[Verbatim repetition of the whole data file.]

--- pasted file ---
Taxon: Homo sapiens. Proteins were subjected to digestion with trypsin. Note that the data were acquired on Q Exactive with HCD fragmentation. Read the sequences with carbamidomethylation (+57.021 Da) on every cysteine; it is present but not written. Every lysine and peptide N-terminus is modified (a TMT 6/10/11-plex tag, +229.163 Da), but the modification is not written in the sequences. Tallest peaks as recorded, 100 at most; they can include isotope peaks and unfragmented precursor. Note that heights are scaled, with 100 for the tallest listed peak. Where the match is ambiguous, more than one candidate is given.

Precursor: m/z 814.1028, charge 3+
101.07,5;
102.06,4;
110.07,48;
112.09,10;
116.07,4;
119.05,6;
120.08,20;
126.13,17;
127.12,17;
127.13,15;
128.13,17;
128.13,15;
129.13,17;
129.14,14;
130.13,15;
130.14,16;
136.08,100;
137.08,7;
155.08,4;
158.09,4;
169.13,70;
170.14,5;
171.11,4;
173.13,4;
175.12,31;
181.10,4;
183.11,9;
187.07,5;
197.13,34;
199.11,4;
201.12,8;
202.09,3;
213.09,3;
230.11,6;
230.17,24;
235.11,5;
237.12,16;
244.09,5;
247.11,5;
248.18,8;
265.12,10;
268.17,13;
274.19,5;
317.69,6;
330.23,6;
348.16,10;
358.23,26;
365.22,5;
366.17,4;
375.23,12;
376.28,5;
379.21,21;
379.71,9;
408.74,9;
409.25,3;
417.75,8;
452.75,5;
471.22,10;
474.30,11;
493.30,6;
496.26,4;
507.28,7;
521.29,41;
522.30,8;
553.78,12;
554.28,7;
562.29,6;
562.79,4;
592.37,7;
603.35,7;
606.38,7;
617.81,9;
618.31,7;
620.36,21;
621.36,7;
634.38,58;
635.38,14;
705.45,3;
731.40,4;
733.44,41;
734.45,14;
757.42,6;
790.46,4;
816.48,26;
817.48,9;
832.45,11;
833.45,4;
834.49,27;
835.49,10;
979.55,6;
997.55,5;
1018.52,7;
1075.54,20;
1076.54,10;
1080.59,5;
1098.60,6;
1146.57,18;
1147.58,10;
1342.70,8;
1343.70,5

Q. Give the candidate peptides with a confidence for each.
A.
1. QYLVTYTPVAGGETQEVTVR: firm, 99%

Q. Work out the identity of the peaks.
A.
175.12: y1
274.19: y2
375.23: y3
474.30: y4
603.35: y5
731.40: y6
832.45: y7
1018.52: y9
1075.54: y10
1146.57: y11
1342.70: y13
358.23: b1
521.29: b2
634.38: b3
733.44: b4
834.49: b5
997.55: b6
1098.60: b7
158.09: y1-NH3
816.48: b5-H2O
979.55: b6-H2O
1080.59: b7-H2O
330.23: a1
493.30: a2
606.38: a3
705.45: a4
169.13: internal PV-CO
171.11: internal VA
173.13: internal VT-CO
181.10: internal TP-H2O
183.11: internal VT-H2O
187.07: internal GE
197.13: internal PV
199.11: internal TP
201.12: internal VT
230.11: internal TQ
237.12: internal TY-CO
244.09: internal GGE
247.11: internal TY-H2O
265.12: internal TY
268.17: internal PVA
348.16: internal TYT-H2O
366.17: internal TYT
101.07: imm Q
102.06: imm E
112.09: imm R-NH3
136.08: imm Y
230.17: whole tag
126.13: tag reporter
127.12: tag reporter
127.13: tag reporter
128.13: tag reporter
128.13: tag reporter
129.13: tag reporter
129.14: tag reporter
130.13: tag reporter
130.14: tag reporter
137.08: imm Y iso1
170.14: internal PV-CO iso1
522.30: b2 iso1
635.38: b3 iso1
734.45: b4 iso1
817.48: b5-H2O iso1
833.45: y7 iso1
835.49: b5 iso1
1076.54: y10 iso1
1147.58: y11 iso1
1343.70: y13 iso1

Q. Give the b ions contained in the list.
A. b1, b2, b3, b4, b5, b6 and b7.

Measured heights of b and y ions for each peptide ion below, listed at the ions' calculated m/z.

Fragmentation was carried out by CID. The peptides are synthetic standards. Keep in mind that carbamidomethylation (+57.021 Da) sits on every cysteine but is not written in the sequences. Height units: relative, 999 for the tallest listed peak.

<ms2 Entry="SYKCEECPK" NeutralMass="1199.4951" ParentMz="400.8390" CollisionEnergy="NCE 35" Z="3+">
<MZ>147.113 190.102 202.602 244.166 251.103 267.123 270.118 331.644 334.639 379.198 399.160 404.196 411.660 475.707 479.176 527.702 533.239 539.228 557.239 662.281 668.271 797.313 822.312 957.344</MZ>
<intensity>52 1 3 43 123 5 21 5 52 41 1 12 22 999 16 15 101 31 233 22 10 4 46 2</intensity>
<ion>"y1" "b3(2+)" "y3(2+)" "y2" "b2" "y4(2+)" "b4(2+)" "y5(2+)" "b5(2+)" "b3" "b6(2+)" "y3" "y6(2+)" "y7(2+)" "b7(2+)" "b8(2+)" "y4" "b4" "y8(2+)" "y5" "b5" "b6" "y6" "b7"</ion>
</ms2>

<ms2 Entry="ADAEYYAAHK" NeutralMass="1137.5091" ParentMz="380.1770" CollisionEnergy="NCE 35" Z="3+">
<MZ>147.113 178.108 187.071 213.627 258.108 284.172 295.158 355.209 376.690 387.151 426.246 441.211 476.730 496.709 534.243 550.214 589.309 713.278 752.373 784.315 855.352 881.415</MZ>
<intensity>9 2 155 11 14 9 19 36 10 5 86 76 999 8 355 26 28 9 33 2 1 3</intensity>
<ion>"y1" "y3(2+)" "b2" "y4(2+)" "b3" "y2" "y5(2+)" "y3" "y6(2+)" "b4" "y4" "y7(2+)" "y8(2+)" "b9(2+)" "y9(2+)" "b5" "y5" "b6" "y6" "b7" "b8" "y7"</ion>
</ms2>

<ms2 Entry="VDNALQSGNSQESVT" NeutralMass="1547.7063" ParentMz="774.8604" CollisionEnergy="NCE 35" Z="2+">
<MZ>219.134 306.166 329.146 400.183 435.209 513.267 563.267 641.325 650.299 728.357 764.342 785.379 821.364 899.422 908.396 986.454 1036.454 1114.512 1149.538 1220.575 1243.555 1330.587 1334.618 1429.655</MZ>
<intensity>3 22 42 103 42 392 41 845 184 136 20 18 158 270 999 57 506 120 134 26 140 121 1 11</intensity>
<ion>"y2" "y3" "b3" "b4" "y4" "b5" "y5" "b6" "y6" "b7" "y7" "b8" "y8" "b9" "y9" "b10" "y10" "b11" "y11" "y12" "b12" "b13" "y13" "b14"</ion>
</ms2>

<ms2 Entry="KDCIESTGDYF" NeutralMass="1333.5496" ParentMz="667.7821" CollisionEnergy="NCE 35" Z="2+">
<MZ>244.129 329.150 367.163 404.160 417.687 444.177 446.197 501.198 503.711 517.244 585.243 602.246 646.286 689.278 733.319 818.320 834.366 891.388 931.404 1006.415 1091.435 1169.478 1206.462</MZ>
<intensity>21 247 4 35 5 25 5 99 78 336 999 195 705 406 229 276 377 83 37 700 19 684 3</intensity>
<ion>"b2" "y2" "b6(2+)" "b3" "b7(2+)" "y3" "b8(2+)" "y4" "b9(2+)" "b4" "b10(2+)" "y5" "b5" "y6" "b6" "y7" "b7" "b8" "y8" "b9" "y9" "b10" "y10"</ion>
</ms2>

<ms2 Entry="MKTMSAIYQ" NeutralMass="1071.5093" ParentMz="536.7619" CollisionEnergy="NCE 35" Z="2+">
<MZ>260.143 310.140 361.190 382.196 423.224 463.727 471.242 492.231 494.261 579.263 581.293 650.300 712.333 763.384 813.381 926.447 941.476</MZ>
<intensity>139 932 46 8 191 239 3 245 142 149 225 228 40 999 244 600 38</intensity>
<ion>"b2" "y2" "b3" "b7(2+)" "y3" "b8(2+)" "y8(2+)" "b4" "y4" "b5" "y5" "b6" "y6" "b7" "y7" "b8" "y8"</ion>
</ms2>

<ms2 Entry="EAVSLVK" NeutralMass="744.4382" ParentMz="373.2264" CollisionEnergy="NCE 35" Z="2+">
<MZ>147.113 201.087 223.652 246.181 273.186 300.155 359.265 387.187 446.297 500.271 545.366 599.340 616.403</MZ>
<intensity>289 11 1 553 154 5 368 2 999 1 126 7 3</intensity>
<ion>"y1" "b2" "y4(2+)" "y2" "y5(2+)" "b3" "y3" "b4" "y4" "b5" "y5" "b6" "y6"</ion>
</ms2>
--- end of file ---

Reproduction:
Taxon: Homo sapiens. Proteins were subjected to digestion with trypsin. Note that the data were acquired on Q Exactive with HCD fragmentation. Read the sequences with carbamidomethylation (+57.021 Da) on every cysteine; it is present but not written. Every lysine and peptide N-terminus is modified (a TMT 6/10/11-plex tag, +229.163 Da), but the modification is not written in the sequences. Tallest peaks as recorded, 100 at most; they can include isotope peaks and unfragmented precursor. Note that heights are scaled, with 100 for the tallest listed peak. Where the match is ambiguous, more than one candidate is given.

Precursor: m/z 814.1028, charge 3+
101.07,5;
102.06,4;
110.07,48;
112.09,10;
116.07,4;
119.05,6;
120.08,20;
126.13,17;
127.12,17;
127.13,15;
128.13,17;
128.13,15;
129.13,17;
129.14,14;
130.13,15;
130.14,16;
136.08,100;
137.08,7;
155.08,4;
158.09,4;
169.13,70;
170.14,5;
171.11,4;
173.13,4;
175.12,31;
181.10,4;
183.11,9;
187.07,5;
197.13,34;
199.11,4;
201.12,8;
202.09,3;
213.09,3;
230.11,6;
230.17,24;
235.11,5;
237.12,16;
244.09,5;
247.11,5;
248.18,8;
265.12,10;
268.17,13;
274.19,5;
317.69,6;
330.23,6;
348.16,10;
358.23,26;
365.22,5;
366.17,4;
375.23,12;
376.28,5;
379.21,21;
379.71,9;
408.74,9;
409.25,3;
417.75,8;
452.75,5;
471.22,10;
474.30,11;
493.30,6;
496.26,4;
507.28,7;
521.29,41;
522.30,8;
553.78,12;
554.28,7;
562.29,6;
562.79,4;
592.37,7;
603.35,7;
606.38,7;
617.81,9;
618.31,7;
620.36,21;
621.36,7;
634.38,58;
635.38,14;
705.45,3;
731.40,4;
733.44,41;
734.45,14;
757.42,6;
790.46,4;
816.48,26;
817.48,9;
832.45,11;
833.45,4;
834.49,27;
835.49,10;
979.55,6;
997.55,5;
1018.52,7;
1075.54,20;
1076.54,10;
1080.59,5;
1098.60,6;
1146.57,18;
1147.58,10;
1342.70,8;
1343.70,5

Q. Give the candidate peptides with a confidence for each.
A.
1. QYLVTYTPVAGGETQEVTVR: firm, 99%

Q. Work out the identity of the peaks.
A.
175.12: y1
274.19: y2
375.23: y3
474.30: y4
603.35: y5
731.40: y6
832.45: y7
1018.52: y9
1075.54: y10
1146.57: y11
1342.70: y13
358.23: b1
521.29: b2
634.38: b3
733.44: b4
834.49: b5
997.55: b6
1098.60: b7
158.09: y1-NH3
816.48: b5-H2O
979.55: b6-H2O
1080.59: b7-H2O
330.23: a1
493.30: a2
606.38: a3
705.45: a4
169.13: internal PV-CO
171.11: internal VA
173.13: internal VT-CO
181.10: internal TP-H2O
183.11: internal VT-H2O
187.07: internal GE
197.13: internal PV
199.11: internal TP
201.12: internal VT
230.11: internal TQ
237.12: internal TY-CO
244.09: internal GGE
247.11: internal TY-H2O
265.12: internal TY
268.17: internal PVA
348.16: internal TYT-H2O
366.17: internal TYT
101.07: imm Q
102.06: imm E
112.09: imm R-NH3
136.08: imm Y
230.17: whole tag
126.13: tag reporter
127.12: tag reporter
127.13: tag reporter
128.13: tag reporter
128.13: tag reporter
129.13: tag reporter
129.14: tag reporter
130.13: tag reporter
130.14: tag reporter
137.08: imm Y iso1
170.14: internal PV-CO iso1
522.30: b2 iso1
635.38: b3 iso1
734.45: b4 iso1
817.48: b5-H2O iso1
833.45: y7 iso1
835.49: b5 iso1
1076.54: y10 iso1
1147.58: y11 iso1
1343.70: y13 iso1

Q. Give the b ions contained in the list.
A. b1, b2, b3, b4, b5, b6 and b7.

Measured heights of b and y ions for each peptide ion below, listed at the ions' calculated m/z.

Fragmentation was carried out by CID. The peptides are synthetic standards. Keep in mind that carbamidomethylation (+57.021 Da) sits on every cysteine but is not written in the sequences. Height units: relative, 999 for the tallest listed peak.

<ms2 Entry="SYKCEECPK" NeutralMass="1199.4951" ParentMz="400.8390" CollisionEnergy="NCE 35" Z="3+">
<MZ>147.113 190.102 202.602 244.166 251.103 267.123 270.118 331.644 334.639 379.198 399.160 404.196 411.660 475.707 479.176 527.702 533.239 539.228 557.239 662.281 668.271 797.313 822.312 957.344</MZ>
<intensity>52 1 3 43 123 5 21 5 52 41 1 12 22 999 16 15 101 31 233 22 10 4 46 2</intensity>
<ion>"y1" "b3(2+)" "y3(2+)" "y2" "b2" "y4(2+)" "b4(2+)" "y5(2+)" "b5(2+)" "b3" "b6(2+)" "y3" "y6(2+)" "y7(2+)" "b7(2+)" "b8(2+)" "y4" "b4" "y8(2+)" "y5" "b5" "b6" "y6" "b7"</ion>
</ms2>

<ms2 Entry="ADAEYYAAHK" NeutralMass="1137.5091" ParentMz="380.1770" CollisionEnergy="NCE 35" Z="3+">
<MZ>147.113 178.108 187.071 213.627 258.108 284.172 295.158 355.209 376.690 387.151 426.246 441.211 476.730 496.709 534.243 550.214 589.309 713.278 752.373 784.315 855.352 881.415</MZ>
<intensity>9 2 155 11 14 9 19 36 10 5 86 76 999 8 355 26 28 9 33 2 1 3</intensity>
<ion>"y1" "y3(2+)" "b2" "y4(2+)" "b3" "y2" "y5(2+)" "y3" "y6(2+)" "b4" "y4" "y7(2+)" "y8(2+)" "b9(2+)" "y9(2+)" "b5" "y5" "b6" "y6" "b7" "b8" "y7"</ion>
</ms2>

<ms2 Entry="VDNALQSGNSQESVT" NeutralMass="1547.7063" ParentMz="774.8604" CollisionEnergy="NCE 35" Z="2+">
<MZ>219.134 306.166 329.146 400.183 435.209 513.267 563.267 641.325 650.299 728.357 764.342 785.379 821.364 899.422 908.396 986.454 1036.454 1114.512 1149.538 1220.575 1243.555 1330.587 1334.618 1429.655</MZ>
<intensity>3 22 42 103 42 392 41 845 184 136 20 18 158 270 999 57 506 120 134 26 140 121 1 11</intensity>
<ion>"y2" "y3" "b3" "b4" "y4" "b5" "y5" "b6" "y6" "b7" "y7" "b8" "y8" "b9" "y9" "b10" "y10" "b11" "y11" "y12" "b12" "b13" "y13" "b14"</ion>
</ms2>

<ms2 Entry="KDCIESTGDYF" NeutralMass="1333.5496" ParentMz="667.7821" CollisionEnergy="NCE 35" Z="2+">
<MZ>244.129 329.150 367.163 404.160 417.687 444.177 446.197 501.198 503.711 517.244 585.243 602.246 646.286 689.278 733.319 818.320 834.366 891.388 931.404 1006.415 1091.435 1169.478 1206.462</MZ>
<intensity>21 247 4 35 5 25 5 99 78 336 999 195 705 406 229 276 377 83 37 700 19 684 3</intensity>
<ion>"b2" "y2" "b6(2+)" "b3" "b7(2+)" "y3" "b8(2+)" "y4" "b9(2+)" "b4" "b10(2+)" "y5" "b5" "y6" "b6" "y7" "b7" "b8" "y8" "b9" "y9" "b10" "y10"</ion>
</ms2>

<ms2 Entry="MKTMSAIYQ" NeutralMass="1071.5093" ParentMz="536.7619" CollisionEnergy="NCE 35" Z="2+">
<MZ>260.143 310.140 361.190 382.196 423.224 463.727 471.242 492.231 494.261 579.263 581.293 650.300 712.333 763.384 813.381 926.447 941.476</MZ>
<intensity>139 932 46 8 191 239 3 245 142 149 225 228 40 999 244 600 38</intensity>
<ion>"b2" "y2" "b3" "b7(2+)" "y3" "b8(2+)" "y8(2+)" "b4" "y4" "b5" "y5" "b6" "y6" "b7" "y7" "b8" "y8"</ion>
</ms2>

<ms2 Entry="EAVSLVK" NeutralMass="744.4382" ParentMz="373.2264" CollisionEnergy="NCE 35" Z="2+">
<MZ>147.113 201.087 223.652 246.181 273.186 300.155 359.265 387.187 446.297 500.271 545.366 599.340 616.403</MZ>
<intensity>289 11 1 553 154 5 368 2 999 1 126 7 3</intensity>
<ion>"y1" "b2" "y4(2+)" "y2" "y5(2+)" "b3" "y3" "b4" "y4" "b5" "y5" "b6" "y6"</ion>
</ms2>